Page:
At the Year One mark for Biden and a gridlocked Congress, it’s time to turn to executive powers to address the climate crisis and other pressing needs.
The DPA was first passed in 1950, but it is based on older precedents from the world wars. It has been renewed over 50 times on a bipartisan basis, and blessed repeatedly by the courts — most recently in December 2021. (chicagolawbulletin.com/judge-upholds-…) The Act gives the president powerful tools to intervene on both the demand and supply side of the economy. Among its purposes are to promote:
- A broad definition of the national defense, including a healthy civilian economy
- Emergency preparedness, including resilience across 16 critical economic sectors from health care to telecom
- Small business and regional resilience throughout the US to fight economic concentration at home and abroad, and
- Smart industrial policies, including particularly in energy industries
The DPA is used 100s of thousands of times a year — primarily by the Defense Department. It has also been used to:
- Keep electricity flowing during the 2000 California energy crisis
- Help start-ups over the “valley of death”
- Promote renewable fuels (energydigital.com/renewable-ener…)
Over the last few years, DPA use has upped still more, helping:
- Scale up testing and alternative care centers
- Transition the government to telework and more COVID-safe facilities
- Onshore medical supply chains
- Increase civil aircraft flights to aid in the Afghan evacuation
The DPA has a wide range of applications to fight COVID, the climate crisis, and other challenges. In a blog also released today, we explore two: expanding domestic solar panel production, and greening the domestic steel industry. (rooseveltinstitute.org/2022/01/20/how…)
In the coming weeks, Biden will have to decide whether to extend tariffs (technically called safeguards) on imported solar panels. (pennlive.com/opinion/2022/0…) The stakes are high: China has come to dominate global solar panel production, partly on the backs of forced labor. In contrast, there is no US production of some key types of solar panels. (foreignpolicy.com/2021/07/14/us-…) The solar importer association opposes the tariffs, saying the cost of using US workers is too high. They favor, however, subsidies in Build Back Better. (solarpowerworldonline.com/2021/11/u-s-in…)
The DPA gives Biden a tool to “yes, and” the solar importers. Namely, he could gift equipment and other costs of production to domestic, small, and Black-owned businesses willing to produce all over the US. Coupled with the price supports offered by the safeguard, it’s a win-win.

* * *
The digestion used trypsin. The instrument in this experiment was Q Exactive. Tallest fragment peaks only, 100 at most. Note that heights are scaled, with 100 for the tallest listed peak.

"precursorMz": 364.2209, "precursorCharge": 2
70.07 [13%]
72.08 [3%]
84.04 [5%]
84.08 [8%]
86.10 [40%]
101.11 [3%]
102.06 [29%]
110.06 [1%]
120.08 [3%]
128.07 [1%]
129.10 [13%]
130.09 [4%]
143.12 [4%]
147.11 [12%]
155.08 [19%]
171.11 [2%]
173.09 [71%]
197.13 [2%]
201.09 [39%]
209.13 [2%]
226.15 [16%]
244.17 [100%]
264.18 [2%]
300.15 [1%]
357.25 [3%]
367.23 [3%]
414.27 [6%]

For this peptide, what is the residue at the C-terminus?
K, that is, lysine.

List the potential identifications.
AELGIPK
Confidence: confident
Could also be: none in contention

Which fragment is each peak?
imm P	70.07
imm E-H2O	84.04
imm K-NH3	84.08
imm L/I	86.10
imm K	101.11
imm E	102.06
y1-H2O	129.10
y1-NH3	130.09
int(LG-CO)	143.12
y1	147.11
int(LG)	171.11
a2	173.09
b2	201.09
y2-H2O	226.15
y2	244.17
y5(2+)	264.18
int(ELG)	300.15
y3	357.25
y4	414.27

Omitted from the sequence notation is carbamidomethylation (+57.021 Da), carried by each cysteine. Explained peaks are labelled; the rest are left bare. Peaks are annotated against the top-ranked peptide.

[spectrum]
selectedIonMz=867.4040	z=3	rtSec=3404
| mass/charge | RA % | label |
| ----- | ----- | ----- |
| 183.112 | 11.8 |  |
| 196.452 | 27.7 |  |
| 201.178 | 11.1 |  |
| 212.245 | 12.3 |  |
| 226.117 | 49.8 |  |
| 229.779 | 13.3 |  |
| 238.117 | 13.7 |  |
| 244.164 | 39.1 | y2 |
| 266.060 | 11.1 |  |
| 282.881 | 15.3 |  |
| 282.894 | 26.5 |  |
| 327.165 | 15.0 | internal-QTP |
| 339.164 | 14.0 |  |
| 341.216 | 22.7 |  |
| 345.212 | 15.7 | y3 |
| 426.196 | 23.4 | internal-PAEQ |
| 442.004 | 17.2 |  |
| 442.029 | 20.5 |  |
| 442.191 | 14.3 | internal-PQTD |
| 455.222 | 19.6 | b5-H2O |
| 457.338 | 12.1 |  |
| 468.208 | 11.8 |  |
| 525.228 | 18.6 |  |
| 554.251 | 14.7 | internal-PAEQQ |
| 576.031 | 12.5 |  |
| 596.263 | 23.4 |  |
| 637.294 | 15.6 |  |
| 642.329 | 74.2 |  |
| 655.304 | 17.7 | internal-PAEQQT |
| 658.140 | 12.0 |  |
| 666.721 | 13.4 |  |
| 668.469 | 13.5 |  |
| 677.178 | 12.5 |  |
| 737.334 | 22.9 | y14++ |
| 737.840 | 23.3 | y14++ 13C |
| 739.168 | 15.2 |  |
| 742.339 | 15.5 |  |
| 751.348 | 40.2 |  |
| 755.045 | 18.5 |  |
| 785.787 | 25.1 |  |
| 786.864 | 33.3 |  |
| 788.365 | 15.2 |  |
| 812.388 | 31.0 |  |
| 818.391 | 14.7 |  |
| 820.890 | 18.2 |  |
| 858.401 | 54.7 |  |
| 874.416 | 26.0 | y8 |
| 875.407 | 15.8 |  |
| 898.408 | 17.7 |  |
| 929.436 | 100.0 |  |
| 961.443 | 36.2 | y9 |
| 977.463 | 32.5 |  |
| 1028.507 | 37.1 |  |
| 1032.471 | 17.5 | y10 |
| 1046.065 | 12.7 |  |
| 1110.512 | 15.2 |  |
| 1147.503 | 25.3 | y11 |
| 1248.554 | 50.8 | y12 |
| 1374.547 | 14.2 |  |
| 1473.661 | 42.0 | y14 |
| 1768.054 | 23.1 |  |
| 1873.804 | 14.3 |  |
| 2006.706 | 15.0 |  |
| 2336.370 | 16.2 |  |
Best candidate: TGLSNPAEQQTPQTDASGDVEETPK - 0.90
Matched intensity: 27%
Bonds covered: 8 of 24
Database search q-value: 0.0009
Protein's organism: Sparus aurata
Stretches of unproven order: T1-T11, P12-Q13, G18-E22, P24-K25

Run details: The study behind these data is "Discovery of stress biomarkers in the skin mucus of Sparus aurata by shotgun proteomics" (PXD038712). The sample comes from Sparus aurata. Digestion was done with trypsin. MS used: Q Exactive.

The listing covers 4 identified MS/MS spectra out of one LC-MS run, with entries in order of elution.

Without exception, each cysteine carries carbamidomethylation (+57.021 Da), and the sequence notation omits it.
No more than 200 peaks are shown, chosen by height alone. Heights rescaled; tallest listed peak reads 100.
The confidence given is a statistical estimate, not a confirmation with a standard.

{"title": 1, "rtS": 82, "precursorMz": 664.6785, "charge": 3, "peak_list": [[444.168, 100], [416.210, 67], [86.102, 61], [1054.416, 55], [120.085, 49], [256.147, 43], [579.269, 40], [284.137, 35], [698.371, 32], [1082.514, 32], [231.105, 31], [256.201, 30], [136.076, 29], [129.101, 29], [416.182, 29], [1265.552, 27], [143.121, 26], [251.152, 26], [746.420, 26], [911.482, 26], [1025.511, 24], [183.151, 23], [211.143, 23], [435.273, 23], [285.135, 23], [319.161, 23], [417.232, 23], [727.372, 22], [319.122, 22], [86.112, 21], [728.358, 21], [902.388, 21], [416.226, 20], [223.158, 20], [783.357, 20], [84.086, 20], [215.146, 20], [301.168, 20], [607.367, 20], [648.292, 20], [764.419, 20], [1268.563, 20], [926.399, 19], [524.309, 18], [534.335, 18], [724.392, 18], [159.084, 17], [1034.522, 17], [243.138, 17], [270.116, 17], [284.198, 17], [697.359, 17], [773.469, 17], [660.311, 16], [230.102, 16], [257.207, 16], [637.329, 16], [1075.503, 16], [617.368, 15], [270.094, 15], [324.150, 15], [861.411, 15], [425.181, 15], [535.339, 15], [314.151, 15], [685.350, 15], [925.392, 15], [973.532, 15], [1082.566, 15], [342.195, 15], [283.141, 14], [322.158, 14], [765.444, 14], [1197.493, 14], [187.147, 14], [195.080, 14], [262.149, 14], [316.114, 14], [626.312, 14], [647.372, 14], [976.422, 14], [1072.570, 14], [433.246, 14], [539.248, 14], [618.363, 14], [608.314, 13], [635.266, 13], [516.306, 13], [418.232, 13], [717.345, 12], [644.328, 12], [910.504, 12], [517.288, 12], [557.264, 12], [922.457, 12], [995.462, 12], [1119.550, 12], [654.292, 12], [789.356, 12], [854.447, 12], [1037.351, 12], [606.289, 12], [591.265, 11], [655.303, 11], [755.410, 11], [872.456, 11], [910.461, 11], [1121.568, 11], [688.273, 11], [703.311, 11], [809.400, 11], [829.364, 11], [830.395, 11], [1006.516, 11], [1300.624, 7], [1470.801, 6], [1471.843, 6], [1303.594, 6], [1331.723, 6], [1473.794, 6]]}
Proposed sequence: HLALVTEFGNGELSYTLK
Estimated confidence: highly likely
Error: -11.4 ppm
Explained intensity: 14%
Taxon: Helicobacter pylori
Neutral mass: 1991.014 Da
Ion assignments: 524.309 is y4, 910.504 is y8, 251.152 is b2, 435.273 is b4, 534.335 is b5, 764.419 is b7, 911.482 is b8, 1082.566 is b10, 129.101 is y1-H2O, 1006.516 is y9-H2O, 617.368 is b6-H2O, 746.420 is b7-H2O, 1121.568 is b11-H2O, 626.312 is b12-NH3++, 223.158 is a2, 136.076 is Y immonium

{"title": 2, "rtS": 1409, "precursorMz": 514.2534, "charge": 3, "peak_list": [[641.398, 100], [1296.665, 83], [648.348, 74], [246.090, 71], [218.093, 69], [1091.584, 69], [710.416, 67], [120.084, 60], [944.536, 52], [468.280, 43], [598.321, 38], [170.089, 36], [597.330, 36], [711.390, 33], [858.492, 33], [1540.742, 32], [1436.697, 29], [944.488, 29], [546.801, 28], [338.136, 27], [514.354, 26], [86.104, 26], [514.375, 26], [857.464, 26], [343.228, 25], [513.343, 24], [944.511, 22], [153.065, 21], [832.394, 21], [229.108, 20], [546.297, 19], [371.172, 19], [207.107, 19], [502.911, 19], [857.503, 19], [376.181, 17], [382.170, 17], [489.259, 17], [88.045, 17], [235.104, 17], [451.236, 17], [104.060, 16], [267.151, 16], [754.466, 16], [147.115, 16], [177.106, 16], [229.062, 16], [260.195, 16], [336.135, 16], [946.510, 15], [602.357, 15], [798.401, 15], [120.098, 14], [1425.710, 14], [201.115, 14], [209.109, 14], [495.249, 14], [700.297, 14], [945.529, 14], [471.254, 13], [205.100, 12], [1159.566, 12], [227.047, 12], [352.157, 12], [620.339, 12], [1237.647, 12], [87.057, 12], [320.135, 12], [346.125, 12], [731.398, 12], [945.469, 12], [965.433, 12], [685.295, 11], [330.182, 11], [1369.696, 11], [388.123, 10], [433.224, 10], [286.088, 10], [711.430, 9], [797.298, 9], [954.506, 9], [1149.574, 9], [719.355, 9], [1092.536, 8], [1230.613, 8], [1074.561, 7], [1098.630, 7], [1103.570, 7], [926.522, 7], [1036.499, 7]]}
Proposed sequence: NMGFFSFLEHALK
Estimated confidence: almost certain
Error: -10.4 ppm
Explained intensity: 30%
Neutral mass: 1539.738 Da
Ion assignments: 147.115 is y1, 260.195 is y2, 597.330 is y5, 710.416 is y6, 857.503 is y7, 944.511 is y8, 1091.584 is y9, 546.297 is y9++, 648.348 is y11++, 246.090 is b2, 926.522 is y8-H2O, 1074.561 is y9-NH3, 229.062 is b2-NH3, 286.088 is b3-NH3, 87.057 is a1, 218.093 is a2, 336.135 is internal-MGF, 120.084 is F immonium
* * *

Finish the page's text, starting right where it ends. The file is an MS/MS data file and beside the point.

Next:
The DPA could also be used to further drive down carbon emissions in the domestic steel sector. Recall that, last fall, the administration announced a historic Green Steel Deal with the EU. While the terms are still being hashed out, it envisions using market power to drive down emissions. See me and @bentleyballan on how this deal made history. (washingtonpost.com/politics/2021/…) However, some have argued the deal could simply lock in current levels of emissions in the US steel sector, which is clean compared to China’s, but not 0. In that reading, incumbent industries get a pass and climate gets 0. See me & @Tim_L_Meyer here👇 (ielp.worldtradelaw.net/2021/11/respon…)
The DPA provides a vital domestic complement to the international steel deal. As with solar panels, the Act allows free installation of zero carbon equipment in US steel mills. This technology exists — and is already in use. (cnbc.com/2021/08/19/fir…)
These expanded uses of the DPA meets the call of @PramilaJayapal @USProgressives and others who are calling on Biden to Build Back Better through executive action. (progressives.house.gov/press-releases…) It represents a way for Biden to further shift the governing philosophy of the US away from neoliberalism and towards socially embedded liberalism, with countervailing powers to check the rich, as @FeliciaWongRI and @EzraKlein have recently written about. (foreignaffairs.com/articles/world…) It offers a chance to address the failings of our anti-democratic institutions (see this piece out today from @SuzMKahn) by using long-established democratically delegated powers.
There are ways to make the DPA more streamlined and effective, which we discuss in the brief. That could include making certain findings and declarations that could unlock more of the DPA.
Thanks for your read. This marks the second in our ongoing issue brief / blog series on a Distinctly American Industrial Policy. Stay tuned for more installations to come! (rooseveltinstitute.org/2021/10/26/dis…)
(Adapted from this thread.)